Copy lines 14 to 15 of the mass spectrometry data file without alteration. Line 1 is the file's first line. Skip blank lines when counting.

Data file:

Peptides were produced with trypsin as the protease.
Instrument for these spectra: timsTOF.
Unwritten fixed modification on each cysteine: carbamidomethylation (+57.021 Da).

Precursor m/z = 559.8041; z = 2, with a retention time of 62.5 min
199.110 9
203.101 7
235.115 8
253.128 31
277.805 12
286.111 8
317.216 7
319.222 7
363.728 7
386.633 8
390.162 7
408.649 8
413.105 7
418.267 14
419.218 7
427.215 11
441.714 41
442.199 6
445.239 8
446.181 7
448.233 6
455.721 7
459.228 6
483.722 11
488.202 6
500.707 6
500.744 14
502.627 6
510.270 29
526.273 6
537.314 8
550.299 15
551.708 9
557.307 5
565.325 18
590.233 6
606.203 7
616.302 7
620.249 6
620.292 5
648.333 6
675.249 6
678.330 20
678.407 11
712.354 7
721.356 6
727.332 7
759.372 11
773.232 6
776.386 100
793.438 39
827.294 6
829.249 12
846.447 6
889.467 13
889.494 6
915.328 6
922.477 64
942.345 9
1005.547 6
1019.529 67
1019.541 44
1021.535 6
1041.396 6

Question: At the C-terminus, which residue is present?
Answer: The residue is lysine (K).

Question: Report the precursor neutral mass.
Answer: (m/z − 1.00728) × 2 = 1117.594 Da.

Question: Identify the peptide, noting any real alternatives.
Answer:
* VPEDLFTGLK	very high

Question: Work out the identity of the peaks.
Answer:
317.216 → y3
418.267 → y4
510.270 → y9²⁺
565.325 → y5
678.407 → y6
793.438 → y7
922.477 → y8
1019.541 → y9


386.633 8
390.162 7